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WHAT WORKS IN EDUCATION The George Lucas Educational Foundation

Virtual High School: Education on Demand

A pioneering effort of the Hudson School District and the Concord Consortium of Massachusetts allows students from around the world to schedule classes at their convenience in subjects not offered at their local school. Read the article.
Transcript

Virtual High School: Education on Demand (Transcript)

Narrator: While most of her fellow students are hitting the books at 10:00 A.M. Zoey McNealy is pursuing gold medal dreams. She can do much of her school work any time of the day or night thanks to the online offerings of Virtual High School.

Nancy Eddy: Zoey's been doing the VH classes since she was a freshman at Hudson High School, and it really made the schedule for her skating much better because the after-school skating ice is so much more crowded than the daytime skating ice so it allowed her to leave school during the day so that she could skate on an ice surface that didn't have 20 children skating on it.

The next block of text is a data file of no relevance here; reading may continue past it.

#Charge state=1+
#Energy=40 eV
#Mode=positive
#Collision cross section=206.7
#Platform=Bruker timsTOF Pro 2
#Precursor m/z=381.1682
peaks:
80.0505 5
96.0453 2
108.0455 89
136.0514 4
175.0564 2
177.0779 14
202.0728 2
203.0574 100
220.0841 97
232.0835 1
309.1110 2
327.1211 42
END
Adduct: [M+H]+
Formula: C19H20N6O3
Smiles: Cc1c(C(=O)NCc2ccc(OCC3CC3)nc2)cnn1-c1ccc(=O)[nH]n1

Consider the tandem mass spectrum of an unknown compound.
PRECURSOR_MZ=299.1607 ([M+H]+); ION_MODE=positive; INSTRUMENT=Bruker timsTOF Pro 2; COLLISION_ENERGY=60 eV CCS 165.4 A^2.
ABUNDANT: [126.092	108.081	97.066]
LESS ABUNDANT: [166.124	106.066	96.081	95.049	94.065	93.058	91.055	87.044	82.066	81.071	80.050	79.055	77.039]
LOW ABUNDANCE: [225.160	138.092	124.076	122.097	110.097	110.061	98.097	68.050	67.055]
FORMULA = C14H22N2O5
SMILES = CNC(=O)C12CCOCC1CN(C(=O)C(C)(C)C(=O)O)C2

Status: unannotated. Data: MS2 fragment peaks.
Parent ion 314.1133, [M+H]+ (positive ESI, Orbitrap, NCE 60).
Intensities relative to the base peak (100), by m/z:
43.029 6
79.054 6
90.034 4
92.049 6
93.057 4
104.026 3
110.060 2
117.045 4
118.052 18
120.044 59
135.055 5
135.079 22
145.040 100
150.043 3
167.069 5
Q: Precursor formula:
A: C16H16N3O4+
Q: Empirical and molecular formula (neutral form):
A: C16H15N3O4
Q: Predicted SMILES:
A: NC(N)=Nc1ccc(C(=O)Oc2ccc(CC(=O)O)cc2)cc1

Zoe McNealy: In tenth grade I took a writing class and a Holocaust class. And then this year I took Personal Finance and now I'm taking Honors Environmental Science. So I can log on anywhere that has Internet access so it allows me to either access the work at competitions or I can access it when I come home and get the work done that I missed without really missing anything.

Narrator: Virtual High School is a nonprofit collaborative of over 300 high schools in 26 states and 16 foreign countries that offers more than 150 high school courses over the Internet. Each participating school contributes a course to the mix.